Friday, January 21, 2011

Schooling It Up

When I leave for school in the morning, it's still dark. I am buttoned into a heavy coat with scarf and hat and gloves and furry boots; bound up like a papoose and slung about with laptop and shoulder bags. The paths are slippery with old ice and the air is hazed with smoke. High-heeled fur-collared Russian mothers walk their unsmiling children to school; young Kyrgyz men stroll, privately and grimly, hawking spit in the gutters, to whatever profession keeps them outfitted in leather jackets and cigarettes. Stray dogs shake off the bone-chilling night and ready themselves for survival. There's one road I must cross, and it's bumper-to-bumper marshrutkas, so I wait for the light which signals my pedestrian's right and cross boldly (because without boldness, a pedestrian in Bishkek is doomed to life on the kerb).

The gates of the school are under 24-hour guard; I press the button and hope to be recognised - the guards are slowly getting to know this new teacher, with her bright red bag and purple hat, but they are suspicious in their bones and like to make sure, so they follow me up the stairs until reassured that I do, in fact, belong here. This impression is undoubtedly strengthened by my inability to reply to their Russian interrogatives.

It's a relief to get to the teacher's lounge and divest myself of all these accoutrements. It's so warm! And there's filter coffee waiting. This is how Americans drink coffee - and with a powdery substance they call 'creamer'. It's only half-bad. There's a teapot too, as a concession to the British and their colonial counterparts, but no one here's really got the hang of tea. Someone makes a really strong pot early in the morning and refills it with boiling water throughout the day; you pour yourself an inch of this potent brew and top it up with hot water. Needless to say, there's no milk, but in the morning a hot cup o' something is so needful that I throw scruples to the wind.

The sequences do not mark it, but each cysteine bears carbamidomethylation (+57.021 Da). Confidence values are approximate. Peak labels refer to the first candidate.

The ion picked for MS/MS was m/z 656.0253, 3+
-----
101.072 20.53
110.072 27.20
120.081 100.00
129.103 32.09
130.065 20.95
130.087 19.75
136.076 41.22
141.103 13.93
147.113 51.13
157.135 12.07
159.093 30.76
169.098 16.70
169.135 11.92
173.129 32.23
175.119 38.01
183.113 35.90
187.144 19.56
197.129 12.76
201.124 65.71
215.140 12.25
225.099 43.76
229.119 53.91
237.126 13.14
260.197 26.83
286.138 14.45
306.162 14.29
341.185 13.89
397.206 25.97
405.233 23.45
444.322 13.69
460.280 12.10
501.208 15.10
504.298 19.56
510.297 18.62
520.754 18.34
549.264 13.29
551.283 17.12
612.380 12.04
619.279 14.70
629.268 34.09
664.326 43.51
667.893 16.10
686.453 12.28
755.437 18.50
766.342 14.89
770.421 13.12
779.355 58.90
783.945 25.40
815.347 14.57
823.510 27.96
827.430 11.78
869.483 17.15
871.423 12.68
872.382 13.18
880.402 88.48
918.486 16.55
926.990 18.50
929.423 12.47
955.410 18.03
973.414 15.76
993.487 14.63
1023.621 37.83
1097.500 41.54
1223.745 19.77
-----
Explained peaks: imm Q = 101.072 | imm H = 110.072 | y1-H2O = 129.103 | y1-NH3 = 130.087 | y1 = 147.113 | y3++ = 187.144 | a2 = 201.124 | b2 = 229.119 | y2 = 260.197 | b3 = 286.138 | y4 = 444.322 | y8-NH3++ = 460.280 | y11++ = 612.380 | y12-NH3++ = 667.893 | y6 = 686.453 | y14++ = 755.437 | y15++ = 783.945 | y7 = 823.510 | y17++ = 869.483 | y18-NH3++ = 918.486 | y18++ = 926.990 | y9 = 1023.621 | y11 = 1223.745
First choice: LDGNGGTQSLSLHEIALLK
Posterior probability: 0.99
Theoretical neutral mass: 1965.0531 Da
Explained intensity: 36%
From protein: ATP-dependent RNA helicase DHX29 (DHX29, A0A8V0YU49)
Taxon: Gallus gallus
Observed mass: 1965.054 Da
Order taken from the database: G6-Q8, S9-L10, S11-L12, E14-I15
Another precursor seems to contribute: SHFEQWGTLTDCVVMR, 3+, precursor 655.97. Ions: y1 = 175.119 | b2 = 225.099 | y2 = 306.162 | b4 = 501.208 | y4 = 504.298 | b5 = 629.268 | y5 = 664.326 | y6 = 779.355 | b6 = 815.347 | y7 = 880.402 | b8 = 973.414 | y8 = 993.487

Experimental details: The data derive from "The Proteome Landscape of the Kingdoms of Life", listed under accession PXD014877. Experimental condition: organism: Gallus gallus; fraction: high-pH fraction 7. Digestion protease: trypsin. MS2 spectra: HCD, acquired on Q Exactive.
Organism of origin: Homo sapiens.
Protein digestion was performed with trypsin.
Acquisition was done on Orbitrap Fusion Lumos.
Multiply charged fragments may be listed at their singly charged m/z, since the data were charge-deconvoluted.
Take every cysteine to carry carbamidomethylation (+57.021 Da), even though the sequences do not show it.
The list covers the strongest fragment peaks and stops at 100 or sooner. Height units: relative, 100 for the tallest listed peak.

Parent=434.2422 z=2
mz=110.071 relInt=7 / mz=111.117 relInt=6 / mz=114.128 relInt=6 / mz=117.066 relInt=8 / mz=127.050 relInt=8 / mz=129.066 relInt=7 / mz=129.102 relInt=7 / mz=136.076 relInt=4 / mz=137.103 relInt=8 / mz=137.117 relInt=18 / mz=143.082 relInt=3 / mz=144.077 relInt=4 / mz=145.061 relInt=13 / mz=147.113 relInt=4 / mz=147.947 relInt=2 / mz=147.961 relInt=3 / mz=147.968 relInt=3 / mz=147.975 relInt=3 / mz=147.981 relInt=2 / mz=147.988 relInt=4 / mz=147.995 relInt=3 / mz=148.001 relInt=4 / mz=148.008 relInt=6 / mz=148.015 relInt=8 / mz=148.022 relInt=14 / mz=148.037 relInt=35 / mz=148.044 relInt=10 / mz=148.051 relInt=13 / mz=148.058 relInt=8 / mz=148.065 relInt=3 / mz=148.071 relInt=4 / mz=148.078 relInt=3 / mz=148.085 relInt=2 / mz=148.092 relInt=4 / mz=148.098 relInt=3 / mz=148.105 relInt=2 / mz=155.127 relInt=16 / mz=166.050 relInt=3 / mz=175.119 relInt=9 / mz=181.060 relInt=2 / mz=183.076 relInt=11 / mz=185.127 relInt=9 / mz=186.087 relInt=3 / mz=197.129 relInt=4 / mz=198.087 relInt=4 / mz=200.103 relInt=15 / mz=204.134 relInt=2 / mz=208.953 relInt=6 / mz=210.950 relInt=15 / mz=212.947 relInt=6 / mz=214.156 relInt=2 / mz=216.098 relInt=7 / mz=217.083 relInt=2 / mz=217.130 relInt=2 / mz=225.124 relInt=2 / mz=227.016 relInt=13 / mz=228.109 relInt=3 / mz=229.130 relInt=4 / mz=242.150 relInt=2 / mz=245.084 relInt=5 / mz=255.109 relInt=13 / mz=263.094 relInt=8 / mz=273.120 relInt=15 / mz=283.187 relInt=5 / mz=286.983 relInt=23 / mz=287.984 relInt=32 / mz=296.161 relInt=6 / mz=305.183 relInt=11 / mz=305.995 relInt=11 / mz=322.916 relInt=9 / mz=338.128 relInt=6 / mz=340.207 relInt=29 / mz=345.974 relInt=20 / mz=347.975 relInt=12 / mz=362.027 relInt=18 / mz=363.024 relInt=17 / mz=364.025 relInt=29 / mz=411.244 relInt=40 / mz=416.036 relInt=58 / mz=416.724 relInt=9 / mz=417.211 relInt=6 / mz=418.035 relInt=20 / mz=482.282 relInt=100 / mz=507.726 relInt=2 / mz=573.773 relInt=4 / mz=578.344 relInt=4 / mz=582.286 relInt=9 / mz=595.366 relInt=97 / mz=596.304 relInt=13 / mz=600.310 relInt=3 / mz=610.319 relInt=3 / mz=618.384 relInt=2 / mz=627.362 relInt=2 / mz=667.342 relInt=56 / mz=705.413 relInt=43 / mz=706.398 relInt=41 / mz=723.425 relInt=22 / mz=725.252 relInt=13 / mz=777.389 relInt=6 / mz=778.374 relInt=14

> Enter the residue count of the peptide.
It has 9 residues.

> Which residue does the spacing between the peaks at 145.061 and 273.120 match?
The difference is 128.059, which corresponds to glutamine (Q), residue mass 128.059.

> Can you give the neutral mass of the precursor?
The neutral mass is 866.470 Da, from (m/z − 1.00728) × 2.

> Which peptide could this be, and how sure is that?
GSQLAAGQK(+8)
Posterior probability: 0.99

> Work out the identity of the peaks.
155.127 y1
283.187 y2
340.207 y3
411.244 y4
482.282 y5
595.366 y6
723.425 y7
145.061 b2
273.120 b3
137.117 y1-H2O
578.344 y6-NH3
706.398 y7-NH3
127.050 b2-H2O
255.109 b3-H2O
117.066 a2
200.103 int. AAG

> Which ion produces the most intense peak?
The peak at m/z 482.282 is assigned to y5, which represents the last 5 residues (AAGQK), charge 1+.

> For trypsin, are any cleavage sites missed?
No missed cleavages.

On Monday, Wednesday and Friday, lunch is served in the teacher's kitchen. This is part of the parents' service to the school. Huge pots of plov (a traditional rice dish cooked with spices, carrot and lamb) or curry or soup appear on the stove by midday, accompanied by spicy Korean salads. There are also rice cookers, filled and steaming perpetually. On Tuesdays, homemade pizza and muffins are sold in the assembly room, so Thursday is the only day I need to remember lunch; and even if I forget, there are some street food stalls a short walk from here.

I laid claim to a desk, and no one seems to mind, so I'm building a three-walled castle around my laptop out of books, with papers for mortar.

The curriculum is an odd mix of ICGSE, which is a UK/international certificate, and American college preparatory subjects. Both of these approaches are unfamiliar, so I'm starting small: a three week unit on poetry, a six week study of The Great Gatsby, an Ethics course. The big picture will, I hope, present itself in due time. I've also volunteered to help with Sport on Fridays. My own Russian lessons begin next week.

So, that's my working day. If the opportunity to take pictures presents itself, I shall take some!


  1. Russian lessons! How exciting!

    I'm enjoying these traveller's tales immensely, E.

  2. Reading blogs backwards is a bad habit of mine so I apologise, Erin, for my silly post about your footwear when you have clearly spoken about it here. You describe everything so well and I'm enjoying trying to picture you in school and at home. We haven't forgotten you. Margaret